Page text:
All hands on tech: the impact of outdated technology

The preoccupations of today’s working culture are agility, efficiency and productivity.

It makes sense – as the business world continues to become more competitive, there have to be factors that separate the leaders from the pack.

How an office handles information is crucial to how quickly it can respond to opportunities and gain an advantage over its rivals.

Many businesses would assume that the technology in their workplace would help to make it easier to store, share and handle information, but in the real world, out of date devices and technology that is hard to use are forcing employees to waste one of their company’s biggest currencies: time.

>See also: Are workers ready for the workplace of the future?

Research from Sharp has revealed that almost 40 minutes are wasted per employee per day in UK offices, the equivalent of 167 hours, costing businesses over £2,100 per employee per year.

This adds up to the average office worker wasting at least 21 days each year due to slow or inefficient technology, which is longer than most UK office workers get for their paid annual leave.

The biggest time drain reported was searching for files on a server – 23 minutes per day – thanks to poor search tools.

Other routine time wasters include using the printer: seven minutes spent each day waiting for it to warm up; and nearly 10 minutes waiting for pages to come out.

This ‘dead time’ might be more costly than you first think.

Besides seconds, minutes and hours, companies risk losing opportunities, profits and even their employees; over half of workers surveyed (53%) said that they would be more productive, and nearly one in seven (14%) admitted that they would stop looking for another job if their office had better technology.

What can companies do to get this time back?

With the exception of Doctor Who, nobody can solve their timewasting problem with a time machine.

However, decision makers can turn to the latest products, which are easier to use, can automate routine tasks, and connect to each other, to take back some of those wasted minutes.

>See also: The rise of intelligent automation in the workplace

Take those file searches for example; your company can reduce that ‘23 minutes per day’ average by using document management tools which help automatically capture, index and archive documents.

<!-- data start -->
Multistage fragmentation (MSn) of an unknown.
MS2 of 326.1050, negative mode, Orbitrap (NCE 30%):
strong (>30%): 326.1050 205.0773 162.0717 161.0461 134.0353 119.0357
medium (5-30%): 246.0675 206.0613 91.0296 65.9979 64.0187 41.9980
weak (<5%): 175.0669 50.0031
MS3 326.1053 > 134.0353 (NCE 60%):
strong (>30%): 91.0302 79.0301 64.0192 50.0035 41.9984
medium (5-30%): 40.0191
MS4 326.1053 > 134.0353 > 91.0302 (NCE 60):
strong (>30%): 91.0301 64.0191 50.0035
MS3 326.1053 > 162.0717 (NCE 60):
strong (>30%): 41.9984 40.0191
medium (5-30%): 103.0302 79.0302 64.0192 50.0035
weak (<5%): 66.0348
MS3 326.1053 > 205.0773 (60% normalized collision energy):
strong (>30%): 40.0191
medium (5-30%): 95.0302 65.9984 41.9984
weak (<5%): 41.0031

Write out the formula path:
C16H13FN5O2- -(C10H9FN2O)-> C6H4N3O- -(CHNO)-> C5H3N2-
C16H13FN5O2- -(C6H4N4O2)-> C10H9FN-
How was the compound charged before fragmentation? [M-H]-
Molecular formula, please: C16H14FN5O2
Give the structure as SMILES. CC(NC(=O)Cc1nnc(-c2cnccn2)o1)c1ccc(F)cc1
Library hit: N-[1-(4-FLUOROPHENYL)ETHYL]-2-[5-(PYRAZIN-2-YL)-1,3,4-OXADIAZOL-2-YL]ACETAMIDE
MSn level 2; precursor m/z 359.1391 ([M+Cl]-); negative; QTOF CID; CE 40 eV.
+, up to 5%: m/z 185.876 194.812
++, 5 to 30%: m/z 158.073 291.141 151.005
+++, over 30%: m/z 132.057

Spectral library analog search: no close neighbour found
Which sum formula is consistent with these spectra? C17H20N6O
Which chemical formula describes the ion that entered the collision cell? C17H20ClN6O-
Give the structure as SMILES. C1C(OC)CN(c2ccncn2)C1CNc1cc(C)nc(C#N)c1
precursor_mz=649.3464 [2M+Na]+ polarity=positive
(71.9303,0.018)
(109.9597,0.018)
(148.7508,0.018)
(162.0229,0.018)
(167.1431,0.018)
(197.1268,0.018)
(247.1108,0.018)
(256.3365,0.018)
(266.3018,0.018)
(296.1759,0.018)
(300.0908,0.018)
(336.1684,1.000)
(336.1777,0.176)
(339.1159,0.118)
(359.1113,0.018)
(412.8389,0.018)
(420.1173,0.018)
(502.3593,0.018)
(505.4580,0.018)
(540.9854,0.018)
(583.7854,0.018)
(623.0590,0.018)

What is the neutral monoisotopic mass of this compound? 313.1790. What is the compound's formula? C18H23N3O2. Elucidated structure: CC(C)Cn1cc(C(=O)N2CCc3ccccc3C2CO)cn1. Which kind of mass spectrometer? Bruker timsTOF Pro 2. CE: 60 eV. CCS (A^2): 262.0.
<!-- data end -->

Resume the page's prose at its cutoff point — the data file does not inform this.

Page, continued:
This forces staff to save files in the right locations, preventing them from creating new, harder to find folders.

Top tips to stop slips while the clock ticks

Decision makers should also be prepared to change their company’s culture to make efficiency a priority and improve their employee experience.

Having up-to date, relevant technology in your office is key.

But seemingly small employee habits can still waste significant amounts of valuable time.

Once the right technology is in place, further improve upon file search time by agreeing with colleagues a standard naming convention for saving files and make sure it is adhered to.

You can also save time (as well as resources) by encouraging staff to more thoroughly proof hard copies of large documents before printing.

>See also: Reimagining the workplace: how the office is changing

Often mistakes are discovered just after the “print” button has been pushed on 100 copies.

Some decision makers might put off updating their office technology over concerns on short-term disruption to the working environment or worries over the impact it could have on their budget.

However, the long term benefits of having the right technology in place should not be overlooked.

Whether its new whiteboards, the latest multi-function printers or an innovative cloud solution, these technologies can support the changing needs of employees and enable businesses to get the best out of their team; making for a more motivated, productive workplace.

Rather than being a daily source of frustration that wastes time, technology deserves to be seen as a ‘helping hand’ that offers your employees a true advantage.

But technology can only get you so far. It is not just about having the right hardware and software; it is about making efficiency a priority and having the right working culture in place too.


Sourced by Stuart Sykes, managing director at Sharp Business Systems UK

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Nick Ismail

Nick Ismail is a former editor for Information Age (from 2018 to 2022) before moving on to become Global Head of Brand Journalism at HCLTech. He has a particular interest in smart technologies, AI and...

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